Some disturbing local news, particularly in light of the recent budget cuts…
22,000 students in state reported homeless
The number of homeless students in Washington state continues to rise, with nearly 22,000 in the past school year, up from roughly 14,000 just four years earlier.
By Linda Shaw, Seattle Times education reporter
The number of homeless students in Washington state continues to rise, with nearly 22,000 reported this past school year, up from roughly 14,000 just four years earlier.
The Office of Superintendent of Public Instruction attributes the higher number to better reporting as well as the economy. But the agency also cautions that many homeless students probably weren’t counted.
“We still have some reporting issues,” Melinda Dyer, OSPI’s supervisor for the education of homeless children and youth, said in a prepared statement. Because of the stigma, she said, “some families don’t tell others they are homeless.”
In King and Snohomish counties, 14 school districts reported increases in the number of homeless students from 2008-09 to 2009-10. Some of the biggest increases were in Darrington, Snoqualmie Valley, Northshore and Bellevue.
In Northshore, for example, the number of homeless students doubled, from 81 to 162. In Bellevue, the number rose from 130 to 202.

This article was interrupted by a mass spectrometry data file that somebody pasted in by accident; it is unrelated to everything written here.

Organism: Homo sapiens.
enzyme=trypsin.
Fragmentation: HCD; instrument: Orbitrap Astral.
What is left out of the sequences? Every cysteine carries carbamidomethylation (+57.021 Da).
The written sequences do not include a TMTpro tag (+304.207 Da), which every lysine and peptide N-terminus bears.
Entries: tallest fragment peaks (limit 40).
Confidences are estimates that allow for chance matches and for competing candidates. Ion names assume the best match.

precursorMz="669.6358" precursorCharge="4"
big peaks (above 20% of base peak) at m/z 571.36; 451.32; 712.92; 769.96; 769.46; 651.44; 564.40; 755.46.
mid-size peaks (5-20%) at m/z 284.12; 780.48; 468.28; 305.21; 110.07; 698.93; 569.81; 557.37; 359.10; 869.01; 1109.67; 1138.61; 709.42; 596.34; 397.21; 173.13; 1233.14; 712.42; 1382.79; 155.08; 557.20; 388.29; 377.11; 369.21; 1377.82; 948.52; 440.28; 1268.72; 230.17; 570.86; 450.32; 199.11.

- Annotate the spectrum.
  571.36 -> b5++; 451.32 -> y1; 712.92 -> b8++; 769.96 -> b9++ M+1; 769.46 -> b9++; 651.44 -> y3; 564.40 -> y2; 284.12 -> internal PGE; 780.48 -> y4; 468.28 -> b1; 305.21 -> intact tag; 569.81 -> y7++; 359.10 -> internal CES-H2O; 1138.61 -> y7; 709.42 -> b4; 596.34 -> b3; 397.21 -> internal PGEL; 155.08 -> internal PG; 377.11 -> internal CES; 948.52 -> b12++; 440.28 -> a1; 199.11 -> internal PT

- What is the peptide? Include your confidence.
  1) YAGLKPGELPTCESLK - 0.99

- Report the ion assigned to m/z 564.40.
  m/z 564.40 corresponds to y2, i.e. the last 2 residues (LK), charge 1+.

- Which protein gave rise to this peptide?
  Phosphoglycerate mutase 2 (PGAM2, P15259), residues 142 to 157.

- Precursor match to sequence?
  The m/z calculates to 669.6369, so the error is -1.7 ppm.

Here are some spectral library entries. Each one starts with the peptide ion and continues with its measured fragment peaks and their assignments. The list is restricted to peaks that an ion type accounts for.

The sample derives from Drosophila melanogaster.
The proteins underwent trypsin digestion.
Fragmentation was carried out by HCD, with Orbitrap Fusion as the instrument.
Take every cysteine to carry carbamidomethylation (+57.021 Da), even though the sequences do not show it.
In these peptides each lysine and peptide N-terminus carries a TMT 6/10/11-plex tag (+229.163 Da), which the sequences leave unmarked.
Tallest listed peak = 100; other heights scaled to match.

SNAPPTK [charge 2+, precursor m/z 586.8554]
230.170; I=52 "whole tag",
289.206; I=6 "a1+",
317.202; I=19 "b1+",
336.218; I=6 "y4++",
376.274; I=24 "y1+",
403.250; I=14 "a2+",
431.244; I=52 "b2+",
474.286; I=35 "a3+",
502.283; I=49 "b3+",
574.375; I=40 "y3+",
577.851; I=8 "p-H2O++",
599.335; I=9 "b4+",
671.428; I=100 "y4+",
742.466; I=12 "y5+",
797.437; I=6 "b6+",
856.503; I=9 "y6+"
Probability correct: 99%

Fourteen school districts reported fewer homeless students. Those include Marysville, Riverview, Issaquah, Auburn and Renton.
Four districts reported no change over the past year.
Seattle Public Schools, with 1,139, has the second-highest number of homeless students in the state, second only to Tacoma Public Schools, which reported 1,197. Other Puget Sound-area districts with more than 300 homeless students are Everett (630), Highline (597), and Kent (331).
Highline said it expects its numbers will continue to grow, in part because of better reporting and also because more families don’t have the means to afford housing.
Under the federal McKinney-Vento Act, districts are required to report the number of homeless students that attend their schools.
As a result, Washington state receives about $850,000 per year. School districts can use that money to support homeless students, especially to provide free transportation to and from school.
Homeless students are allowed to continue at the schools they attended before they became homeless.
OSPI has been working to help districts understand the McKinney-Vento Act’s requirements, and that it is designed to benefit homeless families, said spokesman Nathan Olson.
It not only requires free school-bus transportation to homeless students, it also requires schools to enroll homeless students even if they lack required documents such as proof of residence and immunization records.